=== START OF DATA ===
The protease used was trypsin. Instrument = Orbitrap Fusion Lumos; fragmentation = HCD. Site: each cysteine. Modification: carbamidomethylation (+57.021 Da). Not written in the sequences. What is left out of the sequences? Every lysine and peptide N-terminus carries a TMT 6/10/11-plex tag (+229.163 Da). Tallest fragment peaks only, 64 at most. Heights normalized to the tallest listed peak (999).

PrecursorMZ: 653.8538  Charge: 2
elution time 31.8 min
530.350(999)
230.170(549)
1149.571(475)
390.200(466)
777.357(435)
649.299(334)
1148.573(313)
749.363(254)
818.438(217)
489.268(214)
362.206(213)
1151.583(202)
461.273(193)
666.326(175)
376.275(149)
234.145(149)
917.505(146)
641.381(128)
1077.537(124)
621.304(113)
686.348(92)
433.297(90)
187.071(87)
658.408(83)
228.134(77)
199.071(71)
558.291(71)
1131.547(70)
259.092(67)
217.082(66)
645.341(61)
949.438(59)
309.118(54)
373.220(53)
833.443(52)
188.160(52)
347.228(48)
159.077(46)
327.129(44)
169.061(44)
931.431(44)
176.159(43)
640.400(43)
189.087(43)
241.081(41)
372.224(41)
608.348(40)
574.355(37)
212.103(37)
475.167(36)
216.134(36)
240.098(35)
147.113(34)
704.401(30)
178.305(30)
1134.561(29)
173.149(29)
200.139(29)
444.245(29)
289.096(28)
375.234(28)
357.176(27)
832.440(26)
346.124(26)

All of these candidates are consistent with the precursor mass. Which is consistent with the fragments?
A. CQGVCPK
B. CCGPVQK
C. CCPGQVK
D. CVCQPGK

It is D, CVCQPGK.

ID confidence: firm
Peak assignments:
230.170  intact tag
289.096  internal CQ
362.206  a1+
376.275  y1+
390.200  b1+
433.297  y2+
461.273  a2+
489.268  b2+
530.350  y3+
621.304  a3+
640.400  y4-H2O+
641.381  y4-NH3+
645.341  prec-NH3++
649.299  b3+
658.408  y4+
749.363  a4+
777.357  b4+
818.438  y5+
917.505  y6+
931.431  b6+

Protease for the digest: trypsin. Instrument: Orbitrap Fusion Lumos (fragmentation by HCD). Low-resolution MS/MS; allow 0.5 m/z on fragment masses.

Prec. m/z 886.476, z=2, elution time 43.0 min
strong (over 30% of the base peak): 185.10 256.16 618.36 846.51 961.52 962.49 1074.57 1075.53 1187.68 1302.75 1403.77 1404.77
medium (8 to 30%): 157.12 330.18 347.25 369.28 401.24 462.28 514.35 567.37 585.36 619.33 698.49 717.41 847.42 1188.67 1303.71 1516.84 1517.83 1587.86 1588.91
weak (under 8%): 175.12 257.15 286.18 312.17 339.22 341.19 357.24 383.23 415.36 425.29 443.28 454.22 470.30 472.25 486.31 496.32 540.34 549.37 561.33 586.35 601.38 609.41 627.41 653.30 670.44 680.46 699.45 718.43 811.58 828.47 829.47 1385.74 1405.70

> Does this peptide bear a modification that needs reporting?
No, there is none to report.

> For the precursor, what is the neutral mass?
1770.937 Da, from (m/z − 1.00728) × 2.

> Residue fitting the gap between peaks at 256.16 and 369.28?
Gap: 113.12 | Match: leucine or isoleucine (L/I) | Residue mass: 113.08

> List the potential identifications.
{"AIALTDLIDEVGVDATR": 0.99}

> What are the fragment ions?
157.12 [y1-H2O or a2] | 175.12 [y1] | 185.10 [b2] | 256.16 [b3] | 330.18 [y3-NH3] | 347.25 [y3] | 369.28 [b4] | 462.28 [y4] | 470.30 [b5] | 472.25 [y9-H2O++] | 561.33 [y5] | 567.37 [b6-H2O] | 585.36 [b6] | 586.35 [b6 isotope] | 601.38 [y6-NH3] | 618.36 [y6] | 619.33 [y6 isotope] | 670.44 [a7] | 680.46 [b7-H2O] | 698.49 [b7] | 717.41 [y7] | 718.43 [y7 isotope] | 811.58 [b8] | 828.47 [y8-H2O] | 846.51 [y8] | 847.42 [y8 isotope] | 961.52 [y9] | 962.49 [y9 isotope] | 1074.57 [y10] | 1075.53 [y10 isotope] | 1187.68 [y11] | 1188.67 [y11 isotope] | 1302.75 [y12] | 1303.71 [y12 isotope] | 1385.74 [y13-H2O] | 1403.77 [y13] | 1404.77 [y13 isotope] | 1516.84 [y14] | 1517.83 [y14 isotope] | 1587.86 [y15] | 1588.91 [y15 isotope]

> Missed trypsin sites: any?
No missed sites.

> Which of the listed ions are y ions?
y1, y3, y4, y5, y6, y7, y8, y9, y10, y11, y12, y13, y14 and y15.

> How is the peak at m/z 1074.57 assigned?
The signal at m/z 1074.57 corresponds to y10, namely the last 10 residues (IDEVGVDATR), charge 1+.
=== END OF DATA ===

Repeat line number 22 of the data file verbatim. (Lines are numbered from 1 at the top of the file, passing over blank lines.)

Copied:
1077.537(124)